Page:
How to Improve a Mediocre Rental Property (Part 1)

May 07, 2013| 0 Comment

If you have ever seen a mechanic’s shop, he’s got many specialty tools for figuring out why your car isn’t working right. It’s a lot different with newer cars than one when I was growing up. Those were cars that you could work on. For the most part, they hook up the newer cars to a computer to diagnose the problem.

But then and now at the end of the day, there are only so many things that can be wrong.

The same thing goes for your rental portfolio. There are two factors that can create problems for rental properties. The first category, factors that you can change, are under your control. The second category, factors that you can NOT change, are not under your control.

In this blog post (part 1 of 3), I’m going to cover some of the factors you can change to improve your Oklahoma City rental property.

The construction includes how up-to-date the plumbing, electrical, and heat and air are.

If you own a property built before 1960, you’ll probably be suffering if you have original plumbing, electrical, or heating systems. At some point, the cost of trying to maintain old junk exceeds the cost of just buckling down and replacing them with new. In addition, if the tenants have to contact you over and over to solve the same problem, they won’t stay in the property.

Even if you have heat and air equipment that dates back to the 1970’s or 1980’s, this equipment is now 30 to 40 years old. However, heat and air equipment was designed with more of a 15 to 20 year lifespan, according to Don Rackler (jonwayneair.com). Once a heat and air system has reached an age of 25 to 30 years, it should be annually inspected by a heat and air company.

Here are some of the other potential problems:

• Home built before 1960 were most built with 50 and 60 amp services, some with fuses. Homes with less than 100 amp service usually are not adequate and will need to be updated to at least 100 amp service.
• Old wall-mounted gas furnaces installed in the 1950s are very inefficient. They use far more gas than modern gas heaters. They also pose more of a safety concern regarding CO poisoning.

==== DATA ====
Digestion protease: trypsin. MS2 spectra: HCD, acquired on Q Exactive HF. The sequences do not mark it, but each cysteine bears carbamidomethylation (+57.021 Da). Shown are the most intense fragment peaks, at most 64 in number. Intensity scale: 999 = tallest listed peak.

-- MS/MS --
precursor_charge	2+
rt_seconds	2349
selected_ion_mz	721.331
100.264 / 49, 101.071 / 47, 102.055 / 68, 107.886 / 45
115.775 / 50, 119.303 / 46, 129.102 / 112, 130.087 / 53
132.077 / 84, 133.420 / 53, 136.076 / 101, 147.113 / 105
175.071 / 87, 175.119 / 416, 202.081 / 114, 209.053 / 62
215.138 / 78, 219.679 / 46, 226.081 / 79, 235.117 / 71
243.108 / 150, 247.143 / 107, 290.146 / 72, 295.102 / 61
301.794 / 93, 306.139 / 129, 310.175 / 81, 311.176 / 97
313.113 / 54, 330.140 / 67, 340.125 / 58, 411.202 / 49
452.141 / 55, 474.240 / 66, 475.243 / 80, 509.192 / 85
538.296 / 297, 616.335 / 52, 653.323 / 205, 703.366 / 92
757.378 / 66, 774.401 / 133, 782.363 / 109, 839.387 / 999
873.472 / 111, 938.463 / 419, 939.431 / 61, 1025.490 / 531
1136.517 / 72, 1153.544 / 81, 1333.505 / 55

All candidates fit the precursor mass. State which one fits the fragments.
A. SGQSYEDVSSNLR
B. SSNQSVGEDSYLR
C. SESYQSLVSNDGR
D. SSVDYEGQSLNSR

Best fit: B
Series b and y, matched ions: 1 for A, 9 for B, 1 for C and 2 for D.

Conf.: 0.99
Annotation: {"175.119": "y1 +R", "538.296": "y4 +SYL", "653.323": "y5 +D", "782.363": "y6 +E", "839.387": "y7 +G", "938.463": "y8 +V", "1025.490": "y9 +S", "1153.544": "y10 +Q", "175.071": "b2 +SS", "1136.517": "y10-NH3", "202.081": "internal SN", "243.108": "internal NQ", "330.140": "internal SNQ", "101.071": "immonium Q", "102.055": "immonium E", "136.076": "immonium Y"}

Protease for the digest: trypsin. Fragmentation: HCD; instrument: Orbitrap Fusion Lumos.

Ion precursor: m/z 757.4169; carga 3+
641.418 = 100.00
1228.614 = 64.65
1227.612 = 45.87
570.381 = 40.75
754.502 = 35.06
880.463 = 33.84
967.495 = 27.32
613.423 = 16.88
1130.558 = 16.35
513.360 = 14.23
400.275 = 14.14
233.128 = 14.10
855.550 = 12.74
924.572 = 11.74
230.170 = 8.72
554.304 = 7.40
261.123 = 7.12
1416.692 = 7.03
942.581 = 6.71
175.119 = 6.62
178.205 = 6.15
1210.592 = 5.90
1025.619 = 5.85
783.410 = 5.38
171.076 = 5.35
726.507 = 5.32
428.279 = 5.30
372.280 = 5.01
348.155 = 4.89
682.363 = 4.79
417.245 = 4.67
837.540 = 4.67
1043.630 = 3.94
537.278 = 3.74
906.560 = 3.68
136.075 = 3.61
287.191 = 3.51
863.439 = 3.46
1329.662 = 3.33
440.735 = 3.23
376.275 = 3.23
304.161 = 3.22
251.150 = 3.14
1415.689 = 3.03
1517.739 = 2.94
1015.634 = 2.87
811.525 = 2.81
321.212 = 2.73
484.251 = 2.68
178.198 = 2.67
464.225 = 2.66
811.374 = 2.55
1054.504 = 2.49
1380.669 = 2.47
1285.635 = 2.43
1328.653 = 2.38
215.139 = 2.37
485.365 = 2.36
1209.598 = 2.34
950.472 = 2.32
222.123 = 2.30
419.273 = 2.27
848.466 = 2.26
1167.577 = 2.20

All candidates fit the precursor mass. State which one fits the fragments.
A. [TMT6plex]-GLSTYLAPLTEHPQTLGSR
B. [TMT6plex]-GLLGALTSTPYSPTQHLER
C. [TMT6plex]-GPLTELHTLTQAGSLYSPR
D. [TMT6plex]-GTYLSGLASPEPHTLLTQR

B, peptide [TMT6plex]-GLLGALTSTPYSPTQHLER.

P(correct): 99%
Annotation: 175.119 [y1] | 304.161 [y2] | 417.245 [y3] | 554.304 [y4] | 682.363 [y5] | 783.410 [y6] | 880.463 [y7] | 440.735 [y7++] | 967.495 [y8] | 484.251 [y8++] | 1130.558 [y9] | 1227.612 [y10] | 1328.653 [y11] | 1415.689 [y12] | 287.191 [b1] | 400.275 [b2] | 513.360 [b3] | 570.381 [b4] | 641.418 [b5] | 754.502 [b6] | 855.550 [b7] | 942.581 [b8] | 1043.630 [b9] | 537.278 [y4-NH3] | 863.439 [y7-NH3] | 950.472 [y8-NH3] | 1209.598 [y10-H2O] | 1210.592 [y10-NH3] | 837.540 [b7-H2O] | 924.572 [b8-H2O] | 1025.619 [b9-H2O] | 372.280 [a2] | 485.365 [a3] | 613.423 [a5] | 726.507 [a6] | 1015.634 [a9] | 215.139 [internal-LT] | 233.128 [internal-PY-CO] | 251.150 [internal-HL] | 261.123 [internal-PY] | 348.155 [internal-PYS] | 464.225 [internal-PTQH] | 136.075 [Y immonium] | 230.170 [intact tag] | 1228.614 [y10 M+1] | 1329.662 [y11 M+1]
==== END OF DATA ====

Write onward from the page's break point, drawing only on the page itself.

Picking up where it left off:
• Water supply lines installed in the 1950s and 1960s were most commonly galvanized steel. These should be replaced because they become scaled on the inside. The scaling will lead to low water pressure in the house. It is best to replace them with pex, which is a high-strength plastic material.
• Water supply lines installed in the 1970s and 1980s were most commonly copper. These will function, but they are prone to breaking when they freeze. This can be a big problem especially if they are installed in a 2nd floor bathroom.
• Drain lines installed in the 1960s and earlier were cast iron and lead. The lead is prone to leaking. Anytime you have the wall open and expose lead, you need to replace it with PVC. You can leave the cast iron in place if it isn’t leaking, but eventually it will rust through, and will also need to be replaced with PVC.

This is not a list of everything that can possibly need to be replaced, but a list of the items which can most commonly cause problems in older homes. Your property management company should be able to point these out to you.

The ease of maintaining a property is also an important consideration. For example, if you own a property with a crawl space, is there enough room under the house to get at plumbing you need to work on?

In part 2 of this article, I’ll go into other important maintenance and functional improvements you can make to your OKC rental property.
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